Political Science PhD candidate Bengi Ruken Cengiz attended the Annual Convention of APSA (American Political Science Association) between September 1-4, 2016 in Philadelphia, PA, USA and presented her paper entitled “Citizenship Perceptions on Rights and Liberties in Turkey”.
Although there are certain continuities throughout the Republican history, Turkish citizenship as a concept has been challenged by various factors, varying from immigration to minority issues. Many studies have explored the origins of Turkish citizenship and effects of these challenges on its conceptualization. Yet, citizens’ own perceptions of Turkish citizenship and corresponding rights and duties have remained unclear to a certain extent. This paper will investigate the actual perceptions of Turkish citizens regarding their rights and duties through utilizing survey methodology on a sample in Istanbul. These perceptions will be analyzed on the basis of political party orientations to capture the variance in the perceptions and their potential correspondence with the political landscape. Overall, the paper demonstrates that perceptions of citizens differentiate according to various factors, including political party orientations.
Bengi Ruken Cengiz also attended the General Conference of ECPR (European Consortium for Political Research) between September 7-10, 2016 in Prague, Czech Republic and presented her paper entitled “Conceptualizations and Perceptions of Turkish Citizenship”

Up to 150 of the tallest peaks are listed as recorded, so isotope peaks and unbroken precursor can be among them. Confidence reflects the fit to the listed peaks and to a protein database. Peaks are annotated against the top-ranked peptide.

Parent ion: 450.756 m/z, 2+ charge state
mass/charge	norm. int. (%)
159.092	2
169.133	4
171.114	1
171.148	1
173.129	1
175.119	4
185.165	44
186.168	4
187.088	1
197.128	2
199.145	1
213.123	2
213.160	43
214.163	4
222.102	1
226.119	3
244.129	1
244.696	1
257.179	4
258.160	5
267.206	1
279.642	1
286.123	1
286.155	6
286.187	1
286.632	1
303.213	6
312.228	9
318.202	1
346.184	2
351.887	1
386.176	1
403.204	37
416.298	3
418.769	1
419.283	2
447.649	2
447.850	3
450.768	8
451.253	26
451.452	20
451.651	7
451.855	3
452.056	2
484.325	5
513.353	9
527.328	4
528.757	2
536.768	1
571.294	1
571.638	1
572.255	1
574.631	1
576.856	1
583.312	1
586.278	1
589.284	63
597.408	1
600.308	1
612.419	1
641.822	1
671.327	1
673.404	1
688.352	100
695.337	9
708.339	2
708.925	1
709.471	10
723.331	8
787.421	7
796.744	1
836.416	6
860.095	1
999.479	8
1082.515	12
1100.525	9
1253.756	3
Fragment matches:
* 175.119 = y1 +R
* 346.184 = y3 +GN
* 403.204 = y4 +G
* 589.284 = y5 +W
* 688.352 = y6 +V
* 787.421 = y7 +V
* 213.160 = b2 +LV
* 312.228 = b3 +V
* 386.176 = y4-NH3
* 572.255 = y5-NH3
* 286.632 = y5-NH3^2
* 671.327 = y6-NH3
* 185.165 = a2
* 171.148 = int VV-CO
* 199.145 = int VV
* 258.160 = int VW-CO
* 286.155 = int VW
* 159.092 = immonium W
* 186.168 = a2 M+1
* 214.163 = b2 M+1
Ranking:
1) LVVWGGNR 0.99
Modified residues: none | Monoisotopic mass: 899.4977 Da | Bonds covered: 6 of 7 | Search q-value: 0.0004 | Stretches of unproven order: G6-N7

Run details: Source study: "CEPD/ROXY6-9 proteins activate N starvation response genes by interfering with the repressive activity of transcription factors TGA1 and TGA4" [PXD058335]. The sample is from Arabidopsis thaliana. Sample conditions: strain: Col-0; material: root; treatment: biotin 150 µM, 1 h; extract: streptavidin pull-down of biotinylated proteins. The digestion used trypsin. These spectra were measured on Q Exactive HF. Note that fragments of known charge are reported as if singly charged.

Citizenship studies have shifted its focus from the legal status to rights and their actual practice. Given the long-lasting effects of globalization and immigration, citizenship can no longer be limited to belonging to a national community. Rather, citizenship has evolved into an arena in which boundaries and practices of it have been continuously contested. These struggles are most visible in terms of the changes within the legal structures, including but not limited to the regulations of naturalization and citizenship acquisition. In addition, citizenship rights have moved beyond the Marshallian framework and have acquired a “postnational” character, setting free from the nation state. As Turkey is not immune from these trends, its conceptualization of citizenship has also been challenged. This paper investigates the continuing and changing aspects of Turkish citizenship; while at the same time analyzes empirical data on an understudied aspect: perceptions of citizens themselves, especially on their rights and liberties. These perceptions will be analyzed on the basis of political party orientations to capture the variance in the perceptions and their potential correspondence with the political landscape.